Providence Lost by Paul Lay
England’s brief experiment with republicanism in the 17th century is often depicted as a “weird aberration”, said John Adamson in The Sunday Times. Under Oliver Cromwell, “Christmas was banned, theatres were closed”, and Puritan “godliness” was thrust upon the nation. But as Paul Lay shows in his elegant history of Cromwell’s Protectorate, such “time-hallowed assumptions” are mostly false. Far from being a “historical dead end”, the republic was a place of “astonishing energy and ambition”. Trade boomed and government was modernised; architecture and opera flourished, and John Milton, Cromwell’s Latin secretary, emerged as a major poet. Nor was Cromwell quite the “pious killjoy” of repute: Lay shows that the Lord Protector was a lover of art and music whose private apartment was decorated with “erotically themed pictures”.
At the heart of the Puritan worldview was the concept of “Providence” – the belief that “God in his mystery had a hand in all things”, said Jessie Childs in The Guardian. Lay’s “immensely stimulating” book shows how this doctrine was transformed into an instrument of worldly power. Each battlefield victory ratcheted up by the New Model Army was taken as a sign of divine approval. “Providence justified the abolition of the monarchy and the House of Lords” – and eventually provided grounds for the dissolution of Parliament. “I speak for God and not for men,” Cromwell told MPs in 1654. In doing so, he sounded “a lot like Charles I” – the monarch he’d executed five years earlier.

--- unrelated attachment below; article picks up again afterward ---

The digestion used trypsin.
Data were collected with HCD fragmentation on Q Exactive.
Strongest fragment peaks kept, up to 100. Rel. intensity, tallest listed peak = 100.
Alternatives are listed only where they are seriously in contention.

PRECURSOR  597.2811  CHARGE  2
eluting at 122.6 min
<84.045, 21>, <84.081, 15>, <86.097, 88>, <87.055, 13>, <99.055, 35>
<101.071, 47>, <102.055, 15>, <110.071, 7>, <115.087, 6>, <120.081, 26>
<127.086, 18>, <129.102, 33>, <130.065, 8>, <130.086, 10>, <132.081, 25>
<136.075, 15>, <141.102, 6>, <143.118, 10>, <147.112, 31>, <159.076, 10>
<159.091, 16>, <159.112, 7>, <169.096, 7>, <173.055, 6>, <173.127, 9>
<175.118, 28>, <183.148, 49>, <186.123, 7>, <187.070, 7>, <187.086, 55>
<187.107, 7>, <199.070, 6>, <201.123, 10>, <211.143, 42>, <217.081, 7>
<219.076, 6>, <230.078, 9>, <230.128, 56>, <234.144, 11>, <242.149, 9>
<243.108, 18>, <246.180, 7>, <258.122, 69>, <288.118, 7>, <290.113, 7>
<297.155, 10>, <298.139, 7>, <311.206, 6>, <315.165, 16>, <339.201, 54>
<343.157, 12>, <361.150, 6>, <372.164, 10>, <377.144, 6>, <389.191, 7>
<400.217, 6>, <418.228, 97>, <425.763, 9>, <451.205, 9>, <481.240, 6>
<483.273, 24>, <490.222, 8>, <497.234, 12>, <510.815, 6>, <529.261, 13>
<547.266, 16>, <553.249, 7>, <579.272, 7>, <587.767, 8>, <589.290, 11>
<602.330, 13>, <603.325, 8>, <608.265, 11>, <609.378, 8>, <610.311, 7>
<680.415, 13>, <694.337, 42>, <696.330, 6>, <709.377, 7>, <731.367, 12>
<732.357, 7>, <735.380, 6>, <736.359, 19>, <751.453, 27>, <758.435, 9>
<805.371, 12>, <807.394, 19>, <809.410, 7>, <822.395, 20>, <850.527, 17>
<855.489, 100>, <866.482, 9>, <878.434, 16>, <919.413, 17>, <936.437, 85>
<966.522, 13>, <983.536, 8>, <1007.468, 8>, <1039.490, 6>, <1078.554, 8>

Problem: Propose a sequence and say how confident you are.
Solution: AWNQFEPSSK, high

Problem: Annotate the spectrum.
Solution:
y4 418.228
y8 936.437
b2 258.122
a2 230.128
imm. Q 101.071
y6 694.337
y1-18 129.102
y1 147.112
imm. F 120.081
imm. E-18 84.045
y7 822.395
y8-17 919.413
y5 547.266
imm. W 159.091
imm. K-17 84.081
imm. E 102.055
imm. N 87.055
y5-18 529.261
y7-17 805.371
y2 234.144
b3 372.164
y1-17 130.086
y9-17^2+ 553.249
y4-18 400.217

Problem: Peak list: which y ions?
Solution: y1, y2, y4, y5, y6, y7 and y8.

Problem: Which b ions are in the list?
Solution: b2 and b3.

Eventually, however, God “withdrew His hand”, said Leanda de Lisle in The Times. In 1655, Cromwell launched a mission to capture the Caribbean island of Hispaniola, which had been held by the Spanish since 1492. Poor planning led to a catastrophic defeat; a “crushed” Cromwell concluded that a campaign of “moral reformation” was required to regain God’s favour, and so launched his “Rule of the Major-Generals” – a 17th century version of “woke” culture that involved morals being policed by uniformed officials. By this point, English Puritanism was increasingly becoming caught between “the desire for religious liberty and the desire for moral regulation”, said Ted Vallance in the FT. The popularity of the Protectorate waned, and in 1660, two years after Cromwell’s death, the “exiled house of Stuart” was recalled to the throne. “Vivid, clear and highly engrossing”, Providence Lost is a long-overdue study of a period of “high drama and enduring historical significance”.